Live and die by sword
I find it ironic that Texas Gov. Rick Perry says his indictment is politically motivated.
From the information available it seems that his crime was also politically motivated. It is widely believed that if you live by the sword, you die by the sword.
Criminalizing veto threats
The obviously politically motivated indictment of Gov. Perry, which basically criminalizes veto threats, just shows why there is so much distrust, if not disgust, with government at all levels, and why there is increasing disregard and lack of respect for the rule of law and the courts in general.
We have to try
Too many people are injured or killed by cars crossing multi-lane highways. Why?
As a victim of being hit by a car, I can tell you even if you survive, the injury stays with you forever. The law should be that when there are more than two lanes of traffic, an overhead walkway will be built. Why do cars have priority over pedestrians?
With the distractions of the iPhones, it’s amazing that more people have not been injured or killed. Perhaps businesses could use the overhead space for advertising, thus helping offset the cost of construction.
Are the citizens going to just keep reading about this known danger, or are we going to at least try something?
Even the one-way driver driving the wrong way could be deterred.
On the exit ramp, install those parking lot spikes that prevent drivers sneaking into the lots illegally. Again, at least try!
Read it closely
State Rep. Janet Cruz has it wrong if she thinks the end goal of Vote No On 2 is to prevent patients from having access to the treatment they need, as she stated in her recent op-ed in the Tribune (“Linking rape, medical pot is offensive,” Other Views, Aug. 15). From my view, the end goal is to prevent the passage of a vaguely written amendment with numerous loopholes that if passed would become enshrined in the state constitution. The Tribune and others have clearly pointed this out.
As has been said, Amendment 2 is less about compassion and more about a back-door way to legalize marijuana in Florida.
Looking closely at the amendment, Cruz will see the numerous loopholes that should be closed. Then, an amendment can be brought forth that reflects compassion for those truly in need of the medical benefits of marijuana.
With its School Board endorsements, the Tribune strongly recommends the status-quo. Unfortunately, that status-quo has for years refused to hold the superintendent or her administration accountable for their actions.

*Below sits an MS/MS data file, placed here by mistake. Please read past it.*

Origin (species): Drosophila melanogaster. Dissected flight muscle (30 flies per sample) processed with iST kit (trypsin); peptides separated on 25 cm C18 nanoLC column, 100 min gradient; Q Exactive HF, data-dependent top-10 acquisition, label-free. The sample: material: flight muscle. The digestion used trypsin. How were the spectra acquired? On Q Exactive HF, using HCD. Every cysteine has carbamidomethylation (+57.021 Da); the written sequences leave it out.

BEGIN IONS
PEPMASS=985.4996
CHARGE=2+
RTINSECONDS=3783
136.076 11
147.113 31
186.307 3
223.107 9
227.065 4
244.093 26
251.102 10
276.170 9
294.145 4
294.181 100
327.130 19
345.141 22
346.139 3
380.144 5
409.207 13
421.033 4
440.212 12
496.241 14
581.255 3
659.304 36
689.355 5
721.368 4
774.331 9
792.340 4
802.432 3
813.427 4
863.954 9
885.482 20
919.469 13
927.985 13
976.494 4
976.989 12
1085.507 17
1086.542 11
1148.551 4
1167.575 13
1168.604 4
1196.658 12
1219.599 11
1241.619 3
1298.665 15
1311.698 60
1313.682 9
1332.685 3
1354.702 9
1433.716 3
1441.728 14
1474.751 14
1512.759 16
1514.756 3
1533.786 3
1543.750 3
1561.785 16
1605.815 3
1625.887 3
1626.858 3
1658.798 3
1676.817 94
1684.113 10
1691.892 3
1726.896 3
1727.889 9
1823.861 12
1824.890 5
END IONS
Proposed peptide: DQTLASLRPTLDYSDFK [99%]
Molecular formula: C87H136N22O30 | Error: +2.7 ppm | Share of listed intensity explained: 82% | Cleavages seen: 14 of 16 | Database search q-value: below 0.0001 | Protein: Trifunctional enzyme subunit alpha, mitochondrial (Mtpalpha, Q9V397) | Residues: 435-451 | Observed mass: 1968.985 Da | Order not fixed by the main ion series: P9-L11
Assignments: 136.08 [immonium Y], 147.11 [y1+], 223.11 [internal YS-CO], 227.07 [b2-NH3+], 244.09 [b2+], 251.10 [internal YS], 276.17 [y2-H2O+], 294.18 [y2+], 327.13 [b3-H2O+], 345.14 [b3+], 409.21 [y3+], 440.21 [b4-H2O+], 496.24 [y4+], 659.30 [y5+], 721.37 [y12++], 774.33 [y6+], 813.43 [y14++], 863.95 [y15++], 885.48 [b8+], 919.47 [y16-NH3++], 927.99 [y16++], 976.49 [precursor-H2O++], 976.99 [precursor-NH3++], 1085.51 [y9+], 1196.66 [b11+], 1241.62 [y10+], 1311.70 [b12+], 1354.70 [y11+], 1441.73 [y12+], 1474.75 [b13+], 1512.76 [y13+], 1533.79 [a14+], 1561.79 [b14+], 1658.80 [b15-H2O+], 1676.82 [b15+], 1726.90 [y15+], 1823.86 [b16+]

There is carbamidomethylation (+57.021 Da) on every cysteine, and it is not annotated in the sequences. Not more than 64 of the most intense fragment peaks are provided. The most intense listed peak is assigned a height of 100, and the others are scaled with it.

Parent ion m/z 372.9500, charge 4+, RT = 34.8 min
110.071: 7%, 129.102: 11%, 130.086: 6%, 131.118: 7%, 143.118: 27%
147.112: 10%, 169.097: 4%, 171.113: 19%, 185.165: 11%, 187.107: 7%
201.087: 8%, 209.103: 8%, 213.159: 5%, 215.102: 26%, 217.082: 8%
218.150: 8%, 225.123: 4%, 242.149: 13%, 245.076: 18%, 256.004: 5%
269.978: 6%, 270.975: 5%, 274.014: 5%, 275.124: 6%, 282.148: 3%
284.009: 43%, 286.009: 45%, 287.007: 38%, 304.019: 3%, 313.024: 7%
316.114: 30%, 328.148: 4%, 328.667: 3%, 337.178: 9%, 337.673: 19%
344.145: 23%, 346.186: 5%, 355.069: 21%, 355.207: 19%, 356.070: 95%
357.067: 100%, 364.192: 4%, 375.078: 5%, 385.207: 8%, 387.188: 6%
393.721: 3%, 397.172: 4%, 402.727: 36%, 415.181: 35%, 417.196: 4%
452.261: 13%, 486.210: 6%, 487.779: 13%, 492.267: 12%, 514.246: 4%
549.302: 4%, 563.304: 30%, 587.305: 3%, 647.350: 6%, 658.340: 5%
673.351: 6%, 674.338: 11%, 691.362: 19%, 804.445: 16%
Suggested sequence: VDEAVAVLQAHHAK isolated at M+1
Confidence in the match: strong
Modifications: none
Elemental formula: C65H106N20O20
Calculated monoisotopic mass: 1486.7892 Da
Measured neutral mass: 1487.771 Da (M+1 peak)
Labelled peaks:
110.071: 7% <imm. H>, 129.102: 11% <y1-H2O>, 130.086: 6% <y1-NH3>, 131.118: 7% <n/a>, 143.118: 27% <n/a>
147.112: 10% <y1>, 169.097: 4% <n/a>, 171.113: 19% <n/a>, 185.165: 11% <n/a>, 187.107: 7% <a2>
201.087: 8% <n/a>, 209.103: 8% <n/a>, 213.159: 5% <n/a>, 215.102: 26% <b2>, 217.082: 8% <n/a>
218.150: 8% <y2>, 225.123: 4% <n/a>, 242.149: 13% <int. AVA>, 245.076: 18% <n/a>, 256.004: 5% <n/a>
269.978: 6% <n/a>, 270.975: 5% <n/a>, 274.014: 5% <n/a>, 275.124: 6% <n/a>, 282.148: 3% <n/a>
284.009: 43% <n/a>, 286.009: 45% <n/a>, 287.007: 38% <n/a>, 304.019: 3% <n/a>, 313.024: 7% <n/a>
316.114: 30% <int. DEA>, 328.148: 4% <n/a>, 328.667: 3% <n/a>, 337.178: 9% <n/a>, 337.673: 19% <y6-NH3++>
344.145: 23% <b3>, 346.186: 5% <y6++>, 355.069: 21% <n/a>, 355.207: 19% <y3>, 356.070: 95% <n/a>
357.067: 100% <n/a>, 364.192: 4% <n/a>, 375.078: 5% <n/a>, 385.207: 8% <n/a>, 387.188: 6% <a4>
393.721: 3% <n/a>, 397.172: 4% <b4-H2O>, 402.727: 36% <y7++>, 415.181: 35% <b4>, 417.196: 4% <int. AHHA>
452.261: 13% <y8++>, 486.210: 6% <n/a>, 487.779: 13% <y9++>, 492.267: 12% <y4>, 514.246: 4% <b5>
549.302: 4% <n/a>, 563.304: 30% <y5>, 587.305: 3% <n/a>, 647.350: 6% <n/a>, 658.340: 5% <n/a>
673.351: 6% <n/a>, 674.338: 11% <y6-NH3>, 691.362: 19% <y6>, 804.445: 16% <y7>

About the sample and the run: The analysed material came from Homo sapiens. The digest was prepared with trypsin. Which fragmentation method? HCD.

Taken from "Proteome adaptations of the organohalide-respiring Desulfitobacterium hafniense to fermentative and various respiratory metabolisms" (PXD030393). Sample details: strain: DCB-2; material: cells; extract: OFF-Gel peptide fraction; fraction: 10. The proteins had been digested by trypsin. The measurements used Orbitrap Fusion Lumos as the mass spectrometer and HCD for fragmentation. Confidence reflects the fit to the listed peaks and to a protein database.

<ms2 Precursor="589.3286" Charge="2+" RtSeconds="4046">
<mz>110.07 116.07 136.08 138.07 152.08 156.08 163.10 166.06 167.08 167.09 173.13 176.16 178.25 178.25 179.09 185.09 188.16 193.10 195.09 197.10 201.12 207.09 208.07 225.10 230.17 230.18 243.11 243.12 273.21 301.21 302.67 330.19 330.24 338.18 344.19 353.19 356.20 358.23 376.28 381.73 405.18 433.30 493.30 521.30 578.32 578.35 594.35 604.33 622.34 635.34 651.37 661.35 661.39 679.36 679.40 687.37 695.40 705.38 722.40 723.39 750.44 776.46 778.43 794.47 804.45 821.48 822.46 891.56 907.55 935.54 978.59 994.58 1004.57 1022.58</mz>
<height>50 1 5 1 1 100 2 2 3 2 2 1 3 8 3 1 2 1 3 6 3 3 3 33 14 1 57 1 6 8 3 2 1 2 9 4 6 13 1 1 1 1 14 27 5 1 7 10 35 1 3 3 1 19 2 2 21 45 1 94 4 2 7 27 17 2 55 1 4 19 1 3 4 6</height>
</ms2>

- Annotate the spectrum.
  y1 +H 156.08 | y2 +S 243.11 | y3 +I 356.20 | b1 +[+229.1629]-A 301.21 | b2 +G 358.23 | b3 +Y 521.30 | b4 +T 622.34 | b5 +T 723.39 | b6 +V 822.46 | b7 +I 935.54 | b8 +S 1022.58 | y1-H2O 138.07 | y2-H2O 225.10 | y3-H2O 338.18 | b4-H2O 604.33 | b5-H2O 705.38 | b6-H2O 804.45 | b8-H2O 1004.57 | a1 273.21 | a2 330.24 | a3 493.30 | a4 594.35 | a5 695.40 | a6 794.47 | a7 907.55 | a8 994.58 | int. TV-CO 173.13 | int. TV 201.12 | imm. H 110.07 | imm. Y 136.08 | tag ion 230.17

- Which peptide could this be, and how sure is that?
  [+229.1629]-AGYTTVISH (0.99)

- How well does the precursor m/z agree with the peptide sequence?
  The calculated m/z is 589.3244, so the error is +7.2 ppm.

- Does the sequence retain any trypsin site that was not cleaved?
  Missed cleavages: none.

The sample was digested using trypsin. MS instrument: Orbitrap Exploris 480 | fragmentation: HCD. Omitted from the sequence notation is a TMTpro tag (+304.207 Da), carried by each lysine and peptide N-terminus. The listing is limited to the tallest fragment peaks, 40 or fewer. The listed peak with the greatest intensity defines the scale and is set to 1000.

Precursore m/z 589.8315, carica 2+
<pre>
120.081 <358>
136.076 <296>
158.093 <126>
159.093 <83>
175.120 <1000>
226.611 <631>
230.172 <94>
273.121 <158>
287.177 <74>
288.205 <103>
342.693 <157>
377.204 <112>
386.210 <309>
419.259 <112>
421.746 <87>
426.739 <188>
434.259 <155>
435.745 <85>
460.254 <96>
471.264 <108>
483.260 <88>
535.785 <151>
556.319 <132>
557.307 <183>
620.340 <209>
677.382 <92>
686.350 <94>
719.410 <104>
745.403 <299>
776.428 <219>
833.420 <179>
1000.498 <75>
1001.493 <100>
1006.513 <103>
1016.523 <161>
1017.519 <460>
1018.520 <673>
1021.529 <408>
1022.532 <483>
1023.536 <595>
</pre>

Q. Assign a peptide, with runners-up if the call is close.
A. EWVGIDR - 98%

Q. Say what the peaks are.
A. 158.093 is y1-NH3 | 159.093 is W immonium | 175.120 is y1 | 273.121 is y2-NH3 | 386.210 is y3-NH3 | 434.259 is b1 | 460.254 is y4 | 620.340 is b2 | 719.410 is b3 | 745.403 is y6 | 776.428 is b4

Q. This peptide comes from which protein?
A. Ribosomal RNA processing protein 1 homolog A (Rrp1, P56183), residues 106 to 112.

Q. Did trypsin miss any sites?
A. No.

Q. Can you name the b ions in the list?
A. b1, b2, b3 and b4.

The abuse, neglect and deaths of disabled children casts shame on this school district, agony for families and serious questions on the competence of senior staff. Untold millions are paid for legal defense and settlements. Millions are spent on a failed teacher evaluation system while our aged and decrepit bus fleet reaches the point of threatening student safety. We are under scrutiny for two current civil rights cases and potential non-compliance with another. Our teaching and support staff suffer the worst imaginable moral. Our children take a virtual barrage of standardized exams leaving little time for creative learning.
I bring both classroom and practical business experience to the table. I have witnessed the drug dens that double as restrooms in many of our schools. I have tutored the 17-year-old who cannot add without a calculator. I have also experienced the joy of watching a student jump from her desk shouting, “I get it now!” Education must improve for all students, not just the privileged few represented by the status quo. I will faithfully serve every student, parent and taxpayer of Hillsborough County.
The writer is a candidate for Hillsborough County School Board, District 2.
An old solution
Your article “Not enough primary care doctors? Try Missouri’s prescription” (Other Views, Aug. 18) reminds of my early days as a physician in Puerto Rico. The cited prescription is not new. As far back as 1956 the Puerto Rico Department of Health had a very similar system in practice. I completed the National Board of Medical Examiners’ tests in 1963. At the time I had also finished my rotating internship at Wayne County General Hospital (Detroit area), as the now first year of residency was called. I returned to the island and had to work for the Health Department for a year before I qualified for my permanent physician’s license. Most of my PR School of Medicine colleagues stayed in the island and completed full residencies in government hospitals, which was another way of qualifying for the license.
Although I graduated with honors and ranked second in my class, I decided to follow a public health pathway and continued working for the government, first as professor of public health practice at my alma mater and later as assistant secretary of health.
Eventually, I came to Florida to work as public health unit director in Highlands and Hardee counties.
What was true of Puerto Rico was also true of Florida: not enough primary physicians. Fifty-eight years later, Missouri’s strategy is being considered as the solution.
Luis S. Miranda, M.D., MPH